Cincinnati monkey reports draw attention to St. Joseph Cemetery on the West Side

One person danced outside the gates of St. Joseph Cemetery in a monkey costume, and hundreds of additional visitors drove in to peek at 911 reports of monkeys at large.

No monkeys have been seen since those initial calls, but the extra attention in the cemetery was a light-hearted moment with people talking, said Stephen Bittner, president of the Cincinnati Catholic Cemetery Society, owned by St. Joseph. During the first search

“Somebody stopped outside our gates at 9 or 10 pm last night and danced in a monkey suit in front of our entrance,” said Bittner.

On Thursday, investigators noticed people drove to the cemetery shouting where the monkeys are as Cincinnati police and Cincinnati zoo officials looked over the grounds.

Behind the gates of the cemetery, Cincy Shirts sells an “Undercover Monkeys” shirt. A monkey wearing a fedora holds a newspaper on its shirt that reads “West Side Monkeys on the Loose” and is a reference to the legendary Price Hill Chili hangout in East Price Hill.

Twitter accounts popped up pretending to be the monkeys asking, “Where should we swing by?”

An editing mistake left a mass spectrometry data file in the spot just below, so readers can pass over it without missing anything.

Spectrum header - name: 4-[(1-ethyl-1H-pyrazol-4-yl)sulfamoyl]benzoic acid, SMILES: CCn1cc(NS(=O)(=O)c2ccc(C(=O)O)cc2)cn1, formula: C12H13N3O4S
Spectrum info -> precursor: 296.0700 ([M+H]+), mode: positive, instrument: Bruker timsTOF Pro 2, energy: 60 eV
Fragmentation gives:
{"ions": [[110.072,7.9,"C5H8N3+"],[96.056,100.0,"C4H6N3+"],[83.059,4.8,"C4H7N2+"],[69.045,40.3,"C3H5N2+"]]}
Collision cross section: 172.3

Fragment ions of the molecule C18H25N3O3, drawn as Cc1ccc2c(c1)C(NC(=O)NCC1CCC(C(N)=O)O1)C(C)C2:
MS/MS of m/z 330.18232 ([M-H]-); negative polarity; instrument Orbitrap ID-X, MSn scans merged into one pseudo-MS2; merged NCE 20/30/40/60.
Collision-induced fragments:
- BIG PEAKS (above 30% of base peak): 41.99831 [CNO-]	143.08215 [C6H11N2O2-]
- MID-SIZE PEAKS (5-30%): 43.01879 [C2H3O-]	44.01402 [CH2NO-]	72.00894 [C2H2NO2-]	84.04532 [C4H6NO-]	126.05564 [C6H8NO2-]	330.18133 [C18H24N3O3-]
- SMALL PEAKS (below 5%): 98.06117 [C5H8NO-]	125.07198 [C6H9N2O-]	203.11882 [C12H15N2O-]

Restaurants and businesses like Gold Star Chili, Wardway Fuels, Java Jackets Coffee House, and Ivory House were all the ones who got into the spirit of the monkey business on Facebook.

Back at the cemetery, the number of visitors had doubled on a normal Friday, said Bittner.

But on Thursday, Bittner said 400 or more cars, which is about ten times what is normal, were driving through the grounds. People asked workers who took care of the monkeys. Many then complimented the workers on the appearance of the cemetery, he said.

Bittner said he even received text with a picture of monkeys instead of dogs playing poker. A regular visit to a bank resulted in a cashier once seeing a monkey with a customer.

There were no funerals in the cemetery Thursday when the monkey sightings attracted the additional attention, he said.

No regular visitors complained and the staff had two fun days at work, he said.

COVID-19 made the past year difficult for everyone, including the cemetery, Bittner said.

“I just think, in retrospect, that this was some kind of blessing to give people something to be carefree about in a really dark time,” he said.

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